Formula bar shows the contents of a selected cell, whether it is plain text, numbers, or a calculation formula. Sometimes the whole bar containing the Name Box and the formula text box is called the Formula bar. Sometimes just the formula text box is meant.
formula Looks rather like an algebra equation, like =SUM(A4:D7) or =AVERAGE(C3, F5, H10). Most formulas use cell references to get the values to calculate with.
absolute reference When you donít want the cell reference to change as things are moved around, you must use an absolute reference, by putting a $ in front of both the column letter and the row number, like $B$3 or $AD$345.
active cell Has a dark border around it and the row and column headers are raised, like buttons. This is the cell that receives your keystrokes and commands. You make a cell the active cell when you select it, by clicking it or by moving into it with keys. The TAB or the arrow keys are handy for moving from cell to cell.
enter data Select the cell, type your data, and press the ENTER key. What you typed is now contained in the cell.
range A rectangular set of cells, referred to by using the upper left and lower right cell references with a colon between them, like A1:B2 for the range illustrated at the right. The absolute reference for the range would be $A$1:$B$2. You select a range by dragging, for example from the upper left cell to the lower right cell. As you drag, the Name Box shows the number of rows and columns that are selected. Once you quit dragging, the Name Box displays the upper left cell.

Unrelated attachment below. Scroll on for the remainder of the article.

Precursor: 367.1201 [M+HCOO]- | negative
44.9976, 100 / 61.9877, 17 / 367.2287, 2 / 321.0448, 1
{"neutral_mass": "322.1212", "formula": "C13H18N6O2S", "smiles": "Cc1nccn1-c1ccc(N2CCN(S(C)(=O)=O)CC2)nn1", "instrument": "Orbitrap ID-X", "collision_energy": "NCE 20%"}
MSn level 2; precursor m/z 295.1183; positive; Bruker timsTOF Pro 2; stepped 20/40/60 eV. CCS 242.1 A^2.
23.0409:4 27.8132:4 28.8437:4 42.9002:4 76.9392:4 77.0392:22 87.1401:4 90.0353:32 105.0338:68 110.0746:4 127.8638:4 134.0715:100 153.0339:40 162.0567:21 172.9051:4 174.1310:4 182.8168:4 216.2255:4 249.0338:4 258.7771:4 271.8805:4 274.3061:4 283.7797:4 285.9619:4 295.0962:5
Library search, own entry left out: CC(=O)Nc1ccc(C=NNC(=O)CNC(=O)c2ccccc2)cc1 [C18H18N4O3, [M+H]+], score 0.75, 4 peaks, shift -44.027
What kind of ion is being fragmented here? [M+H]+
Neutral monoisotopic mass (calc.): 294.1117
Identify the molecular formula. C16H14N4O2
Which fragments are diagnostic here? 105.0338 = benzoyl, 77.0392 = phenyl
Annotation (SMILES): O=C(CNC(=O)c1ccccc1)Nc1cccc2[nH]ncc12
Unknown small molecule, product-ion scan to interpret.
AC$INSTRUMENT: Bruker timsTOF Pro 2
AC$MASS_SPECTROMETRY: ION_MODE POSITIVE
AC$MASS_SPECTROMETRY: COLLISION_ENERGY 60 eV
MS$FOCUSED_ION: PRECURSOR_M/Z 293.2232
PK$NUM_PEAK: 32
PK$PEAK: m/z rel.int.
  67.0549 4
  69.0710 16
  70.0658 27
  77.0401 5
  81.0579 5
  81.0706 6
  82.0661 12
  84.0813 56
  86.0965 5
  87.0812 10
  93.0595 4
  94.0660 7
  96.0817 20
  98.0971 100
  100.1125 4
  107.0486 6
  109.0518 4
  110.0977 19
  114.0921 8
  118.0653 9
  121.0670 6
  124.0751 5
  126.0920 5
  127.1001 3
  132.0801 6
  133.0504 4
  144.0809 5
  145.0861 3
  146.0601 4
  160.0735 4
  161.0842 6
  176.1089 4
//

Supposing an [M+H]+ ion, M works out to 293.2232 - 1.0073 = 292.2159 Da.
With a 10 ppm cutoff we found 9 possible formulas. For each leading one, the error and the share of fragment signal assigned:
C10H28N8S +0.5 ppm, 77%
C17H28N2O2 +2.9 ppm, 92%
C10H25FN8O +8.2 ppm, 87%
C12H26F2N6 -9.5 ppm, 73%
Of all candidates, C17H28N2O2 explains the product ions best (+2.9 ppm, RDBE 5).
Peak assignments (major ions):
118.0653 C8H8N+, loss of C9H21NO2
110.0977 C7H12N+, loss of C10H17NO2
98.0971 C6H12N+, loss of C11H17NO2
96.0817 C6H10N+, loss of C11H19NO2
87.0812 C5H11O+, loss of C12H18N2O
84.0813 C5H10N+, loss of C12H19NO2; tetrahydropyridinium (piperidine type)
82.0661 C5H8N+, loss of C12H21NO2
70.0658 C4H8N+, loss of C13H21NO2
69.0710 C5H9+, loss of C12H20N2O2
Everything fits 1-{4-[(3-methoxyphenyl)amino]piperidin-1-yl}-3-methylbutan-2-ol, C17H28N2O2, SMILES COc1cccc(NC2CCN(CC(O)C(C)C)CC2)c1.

gridlines The gray lines that form the cells. By default they donít print.
If you want to print the gridlines, there is a checkbox in the Page Setup dialog (| | ).
Cool feature: If you move the contents of a cell, any formula that contains a relative reference to that cell is changed to match the new cell reference. A very handy feature - most of the time.
Over-writing cell contents: If you select a cell and start typing, what you type replaces what is already in the cell! To edit what is already in the cell, double-click the cell. Then you can use the same editing methods youíve used in Word- arrow keys to move the cursor, BACKSPACE and DELETE keys to remove characters, etc. This is called "editing in place". You can also select the cell and then click in the Formula bar and edit there. This is the only way older spreadsheets will allow you to work with the data. Data was only displayed in the cell. Typing had to be done in the Formula bar. Awkward!
Hidden contents: What happens when the data in a cell is wider than the cell? The contents of a cell will overlap the cell to the right if that cell is empty. If the cell to the right is not empty, what you see in the cell will be cropped to fit the size of the cell that it is in. None of the cell data is lost. You just can't see it. Cells A2 and B3 below have text that overlaps the empty cells to the right. But A3 shows only what will fit. Compare what you see in cell A3 to what is in the Formula bar. The Formula bar shows all the text in the selected cell. You will learn what to do about this awkward situation later.
Note: This page is modified from Jan's Excel Intro .